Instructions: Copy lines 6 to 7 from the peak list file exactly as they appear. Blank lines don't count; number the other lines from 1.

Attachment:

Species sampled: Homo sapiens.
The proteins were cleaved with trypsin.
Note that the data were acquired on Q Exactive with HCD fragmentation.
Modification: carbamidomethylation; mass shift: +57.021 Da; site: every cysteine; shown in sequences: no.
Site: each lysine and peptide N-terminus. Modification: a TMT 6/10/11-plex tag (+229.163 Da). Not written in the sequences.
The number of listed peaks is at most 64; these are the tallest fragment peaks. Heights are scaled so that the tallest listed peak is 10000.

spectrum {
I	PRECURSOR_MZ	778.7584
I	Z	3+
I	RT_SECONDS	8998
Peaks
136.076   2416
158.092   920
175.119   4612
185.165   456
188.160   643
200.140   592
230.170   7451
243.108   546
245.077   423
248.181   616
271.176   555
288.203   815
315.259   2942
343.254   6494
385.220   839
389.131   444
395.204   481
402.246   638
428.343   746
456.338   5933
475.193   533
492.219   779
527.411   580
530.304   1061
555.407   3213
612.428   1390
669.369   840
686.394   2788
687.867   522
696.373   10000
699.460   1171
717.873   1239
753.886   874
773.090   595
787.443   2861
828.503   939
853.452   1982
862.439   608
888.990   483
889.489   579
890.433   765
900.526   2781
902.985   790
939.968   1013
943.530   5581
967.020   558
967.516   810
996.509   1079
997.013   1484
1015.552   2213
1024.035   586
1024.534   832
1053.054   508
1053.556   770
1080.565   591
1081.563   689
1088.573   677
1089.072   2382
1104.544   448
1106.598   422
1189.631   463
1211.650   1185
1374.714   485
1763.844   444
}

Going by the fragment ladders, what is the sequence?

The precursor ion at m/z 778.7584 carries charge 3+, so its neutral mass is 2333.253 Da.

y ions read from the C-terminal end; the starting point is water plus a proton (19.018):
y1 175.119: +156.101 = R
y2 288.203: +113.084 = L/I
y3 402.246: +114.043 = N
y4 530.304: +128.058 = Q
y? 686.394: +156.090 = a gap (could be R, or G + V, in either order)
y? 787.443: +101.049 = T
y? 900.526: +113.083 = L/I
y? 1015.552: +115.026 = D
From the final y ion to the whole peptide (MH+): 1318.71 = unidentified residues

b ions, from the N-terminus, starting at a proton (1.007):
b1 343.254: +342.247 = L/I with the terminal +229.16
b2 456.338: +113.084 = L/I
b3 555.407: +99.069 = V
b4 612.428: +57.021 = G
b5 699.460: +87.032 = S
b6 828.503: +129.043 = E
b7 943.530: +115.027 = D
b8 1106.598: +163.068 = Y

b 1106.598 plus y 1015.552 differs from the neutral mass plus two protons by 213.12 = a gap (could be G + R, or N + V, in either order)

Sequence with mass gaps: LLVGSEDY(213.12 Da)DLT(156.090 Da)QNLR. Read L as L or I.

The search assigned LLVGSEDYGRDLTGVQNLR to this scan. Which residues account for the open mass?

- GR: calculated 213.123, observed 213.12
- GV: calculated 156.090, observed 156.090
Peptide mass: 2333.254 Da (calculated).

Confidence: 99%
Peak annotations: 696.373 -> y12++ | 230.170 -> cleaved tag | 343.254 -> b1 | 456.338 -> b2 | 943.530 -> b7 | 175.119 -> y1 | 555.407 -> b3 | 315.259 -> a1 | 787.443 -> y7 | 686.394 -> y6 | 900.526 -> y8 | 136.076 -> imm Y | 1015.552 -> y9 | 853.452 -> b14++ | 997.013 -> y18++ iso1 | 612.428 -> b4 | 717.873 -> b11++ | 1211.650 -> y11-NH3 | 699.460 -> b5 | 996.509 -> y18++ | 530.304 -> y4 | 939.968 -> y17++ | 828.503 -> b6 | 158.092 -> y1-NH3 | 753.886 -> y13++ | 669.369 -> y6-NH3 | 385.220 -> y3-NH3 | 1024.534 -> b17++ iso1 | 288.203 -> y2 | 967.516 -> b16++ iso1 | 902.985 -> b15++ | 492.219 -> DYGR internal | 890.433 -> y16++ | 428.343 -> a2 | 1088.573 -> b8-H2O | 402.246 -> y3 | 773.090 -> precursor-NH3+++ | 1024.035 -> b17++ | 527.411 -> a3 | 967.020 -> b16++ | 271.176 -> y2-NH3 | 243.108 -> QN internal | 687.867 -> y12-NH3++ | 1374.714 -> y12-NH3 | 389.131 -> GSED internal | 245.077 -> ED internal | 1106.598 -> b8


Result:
The number of listed peaks is at most 64; these are the tallest fragment peaks. Heights are scaled so that the tallest listed peak is 10000.

spectrum {